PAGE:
The District of Columbia Department of Mental Health (DMH) has made a considerable investment in service expansion, including adding many housing units and other services for its clients who are homeless. Earlier parts of this chapter described the agency's investments in housing and expansion of Assertive Community Treatment services. Here we describe the larger scope of the District of Columbia's mental health services, looking at how the service categories created in 2008 were able to include Assertive Community Treatment and other evidence-based practices to promote community-based care.
Of the nine service categories included in the District of Columbia's Mental Health Rehabilitative Services, three are specifically designed to be delivered in the community (community support, community-based intervention, and Assertive Community Treatment). Two of these, Community Support Services and Assertive Community Treatment, are the services most commonly used with people who are or have been homeless. Specific aspects of the District of Columbia's Assertive Community Treatment services were described earlier, so here we focus on the aspects of its Community Support Services that are relevant to PSH tenants. Community Support Services are intended to help consumers manage the symptoms of their illness sufficiently to adapt to a home environment, manage their finances appropriately (which helps keep the rent paid), maintain independent living, and regain coping skills and strategies to avoid institutionalization and possibly losing their housing.
Four service categories (diagnosis/assessment, medications/somatic treatment, counseling, and crisis/emergency) do not specify a treatment location and thus could occur in the context of the three community-based services as well as in other contexts. Only two categories (day services and intensive day treatment) specify that they must be delivered in a DMH-certified Community Mental Health Rehabilitation Services Agency.
The District of Columbia's Department of Mental Health also recognized that transforming the service delivery system required other actions. In addition to enhancing the Assertive Community Treatment reimbursement rate, specifying Assertive Community Treatment reimbursable services, articulating the certification criteria for agencies offering Assertive Community Treatment services, and expanding the program from three to 12 Assertive Community Treatment teams, the Department of Mental Health contributes to the development of Assertive Community Treatment and other mental health services for high-need populations in several ways.
The department's director describes his agency's strategy for eliciting quality care for clients of Assertive Community Treatment services as follows:
Pick an evidence-based practice that does what you need and that you have confidence can be replicated in your own setting--in this case Assertive Community Treatment.
Write the criteria you will use to certify that an agency is qualified to deliver that practice in a way that supports the fidelity of the practice.
If using contracts, require in contract language that the provider meet the fidelity criteria (but even if you do not do contracts, use the leverage you have through the certification criteria and monitoring practices).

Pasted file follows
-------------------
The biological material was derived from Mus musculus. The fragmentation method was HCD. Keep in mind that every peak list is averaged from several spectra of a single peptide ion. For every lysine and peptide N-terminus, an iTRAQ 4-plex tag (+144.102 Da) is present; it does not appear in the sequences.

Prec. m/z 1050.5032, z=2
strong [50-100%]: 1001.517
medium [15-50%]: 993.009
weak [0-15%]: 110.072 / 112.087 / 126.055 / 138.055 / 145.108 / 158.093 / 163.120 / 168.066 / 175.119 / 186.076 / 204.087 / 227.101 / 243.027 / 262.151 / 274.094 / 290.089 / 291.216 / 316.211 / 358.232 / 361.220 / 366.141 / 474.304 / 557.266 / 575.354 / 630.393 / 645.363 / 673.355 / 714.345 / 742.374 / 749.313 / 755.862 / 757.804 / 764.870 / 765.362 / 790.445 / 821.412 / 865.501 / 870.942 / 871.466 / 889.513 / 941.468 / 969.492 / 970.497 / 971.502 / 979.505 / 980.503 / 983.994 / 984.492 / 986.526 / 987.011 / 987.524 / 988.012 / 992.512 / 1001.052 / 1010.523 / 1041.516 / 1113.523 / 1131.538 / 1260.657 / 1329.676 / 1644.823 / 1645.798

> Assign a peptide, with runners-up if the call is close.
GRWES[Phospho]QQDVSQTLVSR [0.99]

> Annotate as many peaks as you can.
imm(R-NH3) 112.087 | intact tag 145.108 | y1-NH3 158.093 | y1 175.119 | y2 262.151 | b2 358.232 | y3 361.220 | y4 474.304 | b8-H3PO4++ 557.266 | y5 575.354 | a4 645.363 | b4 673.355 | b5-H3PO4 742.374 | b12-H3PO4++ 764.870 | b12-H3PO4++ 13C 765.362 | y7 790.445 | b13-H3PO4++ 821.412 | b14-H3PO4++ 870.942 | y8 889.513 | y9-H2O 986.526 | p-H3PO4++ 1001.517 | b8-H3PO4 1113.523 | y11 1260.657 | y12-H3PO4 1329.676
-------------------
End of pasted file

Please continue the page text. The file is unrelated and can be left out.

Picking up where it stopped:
Set rates that will attract providers who can meet and maintain fidelity.
Provide training, initial and ongoing, that moves agencies toward doing the job in a way that meets fidelity criteria.
Provide oversight and accountability; pick a fidelity scale and use it to monitor, in person, against the scale's criteria and also monitor for positive outcomes for clients (the District of Columbia's Department of Mental Health has been doing the former since 2009 and began to do the latter in 2011).
Have a mechanism for enforcing contract provisions; the District of Columbia's Department of Mental Health has two: (1) withholding referrals of new clients for a time until an agency comes into compliance; and (2) decertifying the agency if it continues to resist or remains unable to comply with fidelity criteria.
Having had a lot of experience with Assertive Community Treatment in previous jobs, the director appreciated that an agency new to Assertive Community Treatment would take a while to get up to fidelity standards and that even an experienced agency would need some time for a new team to receive enough client referrals to reach full capacity and be able to sustain itself largely from Medicaid reimbursements. The department estimated that the start-up time for an agency that had never previously done Assertive Community Treatment was 3-6 months. The Pathways-DC director says that, in her experience, it takes a new team in an experienced agency a couple of months to reach self-sustainability, depending on the rate of client referrals to reach 100 clients. That agency also gives a new member of an existing Assertive Community Treatment team a start-up/orientation period of 3-5 weeks that involves shadowing other staff, discussing approaches, and getting explicit training before being expected to pull his or her own weight. During these start-up periods, staff need to be paid, but Medicaid reimbursement does not cover costs for staff orientation.
To cover the start-up period, the Department of Mental Health offered no-interest loans of $175,000-$200,000 to agencies willing to become Assertive Community Treatment providers. These loans were to be paid back as the new agencies could (all have done so). The department also offered, and still provides, training to new and existing providers, via a training contractor.